Scopes Trial

Time Period
7/9/1925  - 7/21/1925
Description
In the 1920s, a Tennessee law forbade the teaching of evolution in the classroom, but when a new biology teacher named John T. Scopes challenged the law, controversy ensued. The Scopes trial, also known as the "Monkey Trial," garnered media attention as the American Civil Liberties Union supplied Scopes with eminent trial lawyer and religious skeptic Clarence Darrow. William Jennings Bryan was a famous Democratic politician and evangelical Christian who represented the prosecution in the trial. The trial reflected two strong worldviews: those who believed that evolution contradicted the biblical account of creation (Bryan) and those who believed that creationism lacked scientific veracity (Darrow). Scopes lost the trial but the verdict was overturned later in a higher court due to a legal technicality. While many anti-evolution laws were overturned in the 1960s, "creation science" is still prominent in some states, highlighting continual resistance to Darwin’s theory.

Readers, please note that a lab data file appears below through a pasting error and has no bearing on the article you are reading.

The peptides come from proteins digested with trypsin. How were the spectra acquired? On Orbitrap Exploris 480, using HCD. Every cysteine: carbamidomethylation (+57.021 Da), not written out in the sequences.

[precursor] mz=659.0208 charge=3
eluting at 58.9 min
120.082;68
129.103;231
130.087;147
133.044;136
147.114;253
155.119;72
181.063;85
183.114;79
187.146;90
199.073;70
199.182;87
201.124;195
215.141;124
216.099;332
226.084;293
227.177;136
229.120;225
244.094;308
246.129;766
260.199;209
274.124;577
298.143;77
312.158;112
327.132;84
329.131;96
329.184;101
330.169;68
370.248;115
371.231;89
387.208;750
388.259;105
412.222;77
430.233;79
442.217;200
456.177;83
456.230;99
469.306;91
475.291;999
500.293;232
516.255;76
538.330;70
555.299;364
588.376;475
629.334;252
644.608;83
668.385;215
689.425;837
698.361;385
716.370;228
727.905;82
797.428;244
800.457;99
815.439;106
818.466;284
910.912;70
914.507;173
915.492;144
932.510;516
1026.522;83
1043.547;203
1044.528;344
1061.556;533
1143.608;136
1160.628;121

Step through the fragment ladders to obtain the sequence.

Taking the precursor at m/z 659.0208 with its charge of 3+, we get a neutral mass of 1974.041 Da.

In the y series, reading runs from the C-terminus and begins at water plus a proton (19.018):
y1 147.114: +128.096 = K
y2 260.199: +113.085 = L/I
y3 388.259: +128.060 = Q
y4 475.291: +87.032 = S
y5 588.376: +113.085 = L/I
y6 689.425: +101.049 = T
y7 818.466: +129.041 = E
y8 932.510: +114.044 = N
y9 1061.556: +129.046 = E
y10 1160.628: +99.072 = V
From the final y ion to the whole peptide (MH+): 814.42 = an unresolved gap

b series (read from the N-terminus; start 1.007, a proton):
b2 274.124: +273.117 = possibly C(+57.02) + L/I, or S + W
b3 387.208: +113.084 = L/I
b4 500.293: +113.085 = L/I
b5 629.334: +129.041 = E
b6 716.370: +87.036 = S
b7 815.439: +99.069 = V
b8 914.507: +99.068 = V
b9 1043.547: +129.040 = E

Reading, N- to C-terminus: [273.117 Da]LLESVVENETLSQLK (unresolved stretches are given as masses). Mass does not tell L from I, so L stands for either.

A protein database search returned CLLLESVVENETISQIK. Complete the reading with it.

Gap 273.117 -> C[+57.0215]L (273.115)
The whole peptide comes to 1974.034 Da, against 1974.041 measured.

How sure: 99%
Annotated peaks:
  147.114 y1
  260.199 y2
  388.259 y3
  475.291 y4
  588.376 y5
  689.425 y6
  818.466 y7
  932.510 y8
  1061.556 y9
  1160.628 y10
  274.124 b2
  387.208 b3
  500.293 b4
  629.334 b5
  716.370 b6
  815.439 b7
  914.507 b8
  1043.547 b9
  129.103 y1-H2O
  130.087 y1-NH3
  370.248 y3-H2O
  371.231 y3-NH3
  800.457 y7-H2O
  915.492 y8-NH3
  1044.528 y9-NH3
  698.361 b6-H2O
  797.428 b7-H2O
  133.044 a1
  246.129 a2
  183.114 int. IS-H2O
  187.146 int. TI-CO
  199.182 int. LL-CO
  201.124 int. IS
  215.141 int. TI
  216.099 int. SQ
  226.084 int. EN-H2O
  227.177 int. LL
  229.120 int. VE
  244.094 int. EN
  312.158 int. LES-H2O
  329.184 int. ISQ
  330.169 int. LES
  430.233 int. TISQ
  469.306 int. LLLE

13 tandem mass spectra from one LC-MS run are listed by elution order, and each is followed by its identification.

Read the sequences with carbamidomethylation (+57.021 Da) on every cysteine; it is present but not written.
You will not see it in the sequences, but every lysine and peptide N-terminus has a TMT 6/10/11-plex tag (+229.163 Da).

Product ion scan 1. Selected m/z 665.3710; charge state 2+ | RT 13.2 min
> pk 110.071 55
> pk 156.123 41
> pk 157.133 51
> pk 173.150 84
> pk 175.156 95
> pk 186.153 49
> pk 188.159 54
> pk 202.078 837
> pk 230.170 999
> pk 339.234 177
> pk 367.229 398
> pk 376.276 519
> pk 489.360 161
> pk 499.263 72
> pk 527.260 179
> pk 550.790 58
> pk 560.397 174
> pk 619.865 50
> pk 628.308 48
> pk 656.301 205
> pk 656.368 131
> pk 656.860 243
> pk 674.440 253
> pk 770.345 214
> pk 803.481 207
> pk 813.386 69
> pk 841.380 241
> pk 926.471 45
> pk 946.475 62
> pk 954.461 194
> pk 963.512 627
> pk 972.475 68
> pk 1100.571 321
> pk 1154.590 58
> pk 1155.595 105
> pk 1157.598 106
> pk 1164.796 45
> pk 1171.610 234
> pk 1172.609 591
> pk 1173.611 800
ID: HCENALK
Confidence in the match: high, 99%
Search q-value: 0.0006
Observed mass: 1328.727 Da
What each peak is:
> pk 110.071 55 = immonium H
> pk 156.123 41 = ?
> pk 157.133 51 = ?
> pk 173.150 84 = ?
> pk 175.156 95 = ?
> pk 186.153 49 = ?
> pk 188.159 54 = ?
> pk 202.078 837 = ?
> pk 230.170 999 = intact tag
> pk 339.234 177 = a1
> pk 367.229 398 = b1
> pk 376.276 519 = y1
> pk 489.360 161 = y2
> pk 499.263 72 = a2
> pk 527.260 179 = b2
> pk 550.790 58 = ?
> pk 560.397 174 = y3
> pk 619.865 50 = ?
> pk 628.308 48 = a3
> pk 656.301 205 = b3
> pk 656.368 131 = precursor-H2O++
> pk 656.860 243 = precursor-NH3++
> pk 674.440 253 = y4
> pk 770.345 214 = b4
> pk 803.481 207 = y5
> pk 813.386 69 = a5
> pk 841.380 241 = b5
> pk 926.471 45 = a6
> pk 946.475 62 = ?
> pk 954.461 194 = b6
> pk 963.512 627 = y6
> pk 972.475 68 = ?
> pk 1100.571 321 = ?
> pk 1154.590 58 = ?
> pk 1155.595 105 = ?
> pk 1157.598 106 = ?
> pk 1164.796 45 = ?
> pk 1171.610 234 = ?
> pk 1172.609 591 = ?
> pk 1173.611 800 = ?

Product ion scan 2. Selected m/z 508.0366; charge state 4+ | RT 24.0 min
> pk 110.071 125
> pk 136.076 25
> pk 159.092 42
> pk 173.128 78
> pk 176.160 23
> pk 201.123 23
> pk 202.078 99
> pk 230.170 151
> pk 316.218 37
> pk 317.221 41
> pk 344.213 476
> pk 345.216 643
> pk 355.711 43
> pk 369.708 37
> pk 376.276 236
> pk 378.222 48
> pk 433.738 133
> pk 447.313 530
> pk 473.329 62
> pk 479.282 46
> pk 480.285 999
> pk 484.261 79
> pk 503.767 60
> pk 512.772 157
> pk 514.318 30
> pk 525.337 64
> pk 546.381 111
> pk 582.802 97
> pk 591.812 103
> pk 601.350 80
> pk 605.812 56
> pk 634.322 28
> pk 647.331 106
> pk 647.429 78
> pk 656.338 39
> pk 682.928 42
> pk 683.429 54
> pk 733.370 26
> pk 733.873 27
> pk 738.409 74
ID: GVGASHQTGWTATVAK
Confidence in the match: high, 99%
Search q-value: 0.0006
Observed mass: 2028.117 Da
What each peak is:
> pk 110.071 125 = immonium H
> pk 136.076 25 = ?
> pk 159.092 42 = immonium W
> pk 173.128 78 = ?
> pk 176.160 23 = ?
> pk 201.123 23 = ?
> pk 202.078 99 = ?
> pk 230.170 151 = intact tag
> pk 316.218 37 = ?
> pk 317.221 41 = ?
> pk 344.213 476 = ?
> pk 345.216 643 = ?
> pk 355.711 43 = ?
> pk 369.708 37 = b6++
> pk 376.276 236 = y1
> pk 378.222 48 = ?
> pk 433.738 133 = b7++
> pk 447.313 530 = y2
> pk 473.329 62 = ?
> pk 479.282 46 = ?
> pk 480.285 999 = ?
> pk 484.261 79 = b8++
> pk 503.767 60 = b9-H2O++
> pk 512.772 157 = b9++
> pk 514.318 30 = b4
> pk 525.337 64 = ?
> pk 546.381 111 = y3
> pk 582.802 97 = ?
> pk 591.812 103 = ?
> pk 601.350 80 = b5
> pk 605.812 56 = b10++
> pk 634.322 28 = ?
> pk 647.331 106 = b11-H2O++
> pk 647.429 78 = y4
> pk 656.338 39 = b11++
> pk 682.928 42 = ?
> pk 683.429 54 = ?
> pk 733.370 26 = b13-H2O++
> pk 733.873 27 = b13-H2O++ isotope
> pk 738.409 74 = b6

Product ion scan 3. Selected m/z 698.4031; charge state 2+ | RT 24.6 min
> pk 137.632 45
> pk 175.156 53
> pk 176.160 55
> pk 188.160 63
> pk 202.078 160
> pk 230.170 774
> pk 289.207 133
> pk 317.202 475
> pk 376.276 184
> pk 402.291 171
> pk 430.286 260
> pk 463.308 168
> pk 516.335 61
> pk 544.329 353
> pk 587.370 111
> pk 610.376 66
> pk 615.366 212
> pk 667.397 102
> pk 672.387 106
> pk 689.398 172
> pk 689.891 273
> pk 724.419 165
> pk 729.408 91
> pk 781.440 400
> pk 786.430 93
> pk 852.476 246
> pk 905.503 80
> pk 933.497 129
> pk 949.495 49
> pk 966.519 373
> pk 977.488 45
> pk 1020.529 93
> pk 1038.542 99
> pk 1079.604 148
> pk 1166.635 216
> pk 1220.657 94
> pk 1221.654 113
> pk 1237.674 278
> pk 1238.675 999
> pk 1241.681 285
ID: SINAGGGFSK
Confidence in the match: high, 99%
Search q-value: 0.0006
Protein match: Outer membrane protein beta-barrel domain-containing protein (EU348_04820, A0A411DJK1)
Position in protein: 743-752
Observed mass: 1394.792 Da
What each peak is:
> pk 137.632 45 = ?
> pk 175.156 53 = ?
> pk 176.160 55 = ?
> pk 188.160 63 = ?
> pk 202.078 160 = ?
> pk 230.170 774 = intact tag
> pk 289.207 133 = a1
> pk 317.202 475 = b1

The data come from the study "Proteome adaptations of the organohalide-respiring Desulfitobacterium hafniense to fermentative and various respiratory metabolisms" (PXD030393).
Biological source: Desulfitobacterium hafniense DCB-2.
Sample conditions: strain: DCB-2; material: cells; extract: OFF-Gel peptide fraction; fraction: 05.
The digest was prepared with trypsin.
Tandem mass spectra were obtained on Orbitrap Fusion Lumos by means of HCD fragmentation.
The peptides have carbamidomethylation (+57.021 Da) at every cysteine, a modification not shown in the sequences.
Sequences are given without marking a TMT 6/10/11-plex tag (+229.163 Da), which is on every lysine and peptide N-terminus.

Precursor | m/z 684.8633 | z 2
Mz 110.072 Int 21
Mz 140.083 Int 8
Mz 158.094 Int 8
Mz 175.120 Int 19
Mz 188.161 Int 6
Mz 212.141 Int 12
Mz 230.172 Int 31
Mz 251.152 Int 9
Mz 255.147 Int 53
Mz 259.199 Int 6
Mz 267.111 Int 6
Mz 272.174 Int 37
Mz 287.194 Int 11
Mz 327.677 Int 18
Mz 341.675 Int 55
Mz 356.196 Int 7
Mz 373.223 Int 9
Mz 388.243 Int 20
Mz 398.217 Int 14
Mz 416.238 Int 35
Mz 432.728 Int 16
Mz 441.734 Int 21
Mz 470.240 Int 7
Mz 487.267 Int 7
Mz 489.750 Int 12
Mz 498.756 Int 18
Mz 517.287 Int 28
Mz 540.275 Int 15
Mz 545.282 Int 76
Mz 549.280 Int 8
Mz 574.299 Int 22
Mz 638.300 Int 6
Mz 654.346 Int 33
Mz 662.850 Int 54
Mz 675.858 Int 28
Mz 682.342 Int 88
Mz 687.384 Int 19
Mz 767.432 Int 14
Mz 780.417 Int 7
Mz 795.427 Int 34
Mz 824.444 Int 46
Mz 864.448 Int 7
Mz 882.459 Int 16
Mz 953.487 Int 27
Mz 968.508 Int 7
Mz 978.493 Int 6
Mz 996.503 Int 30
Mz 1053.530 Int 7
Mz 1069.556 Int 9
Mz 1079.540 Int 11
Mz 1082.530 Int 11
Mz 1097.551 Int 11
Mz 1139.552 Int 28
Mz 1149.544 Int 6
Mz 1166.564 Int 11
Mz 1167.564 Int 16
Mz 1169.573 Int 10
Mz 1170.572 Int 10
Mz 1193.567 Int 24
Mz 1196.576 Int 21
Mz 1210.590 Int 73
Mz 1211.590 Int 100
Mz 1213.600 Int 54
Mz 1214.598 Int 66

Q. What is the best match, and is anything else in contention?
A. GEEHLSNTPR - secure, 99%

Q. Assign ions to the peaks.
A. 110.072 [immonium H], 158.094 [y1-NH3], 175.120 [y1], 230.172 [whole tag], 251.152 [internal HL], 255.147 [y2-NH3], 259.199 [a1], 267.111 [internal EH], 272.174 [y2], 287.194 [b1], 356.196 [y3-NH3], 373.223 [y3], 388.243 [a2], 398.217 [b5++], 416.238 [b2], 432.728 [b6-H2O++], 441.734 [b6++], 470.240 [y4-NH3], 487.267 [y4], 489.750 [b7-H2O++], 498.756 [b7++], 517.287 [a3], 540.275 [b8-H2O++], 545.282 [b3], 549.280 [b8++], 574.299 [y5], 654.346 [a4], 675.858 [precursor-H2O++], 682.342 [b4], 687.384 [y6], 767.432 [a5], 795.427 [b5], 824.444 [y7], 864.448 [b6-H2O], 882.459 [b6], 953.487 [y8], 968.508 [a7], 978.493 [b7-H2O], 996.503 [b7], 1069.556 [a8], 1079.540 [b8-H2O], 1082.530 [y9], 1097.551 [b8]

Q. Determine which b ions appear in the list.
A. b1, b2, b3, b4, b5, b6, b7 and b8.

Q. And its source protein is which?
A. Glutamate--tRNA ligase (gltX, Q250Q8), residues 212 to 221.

Interactive Timeline(s)
Prominent Religious Events and People in American History
Religious Groups
Independent Fundamentalist Family: Other Timeline Entries

Independent Fundamentalist Family: Other ARDA Links

Biographies
Riley, William Bell
Photographs

John Scopes portrait- Library of Congress, LC-DIG-ggbain-38216

William Jennings Bryan portrait- Library of Congress, LC-USZ6-831

Clarence Darrow portrait- Library of Congress, LC-USZ62-11819
Source(s)
Queen, Edward and Stephen Prothero and Gardiner Shattuck, 1996. The Encyclopedia of American Religious History. New York: Facts on File.
Web Page Contributor
Benjamin T. Gurrentz
Affliated with: Research Associate, The Association of Religion Data Archives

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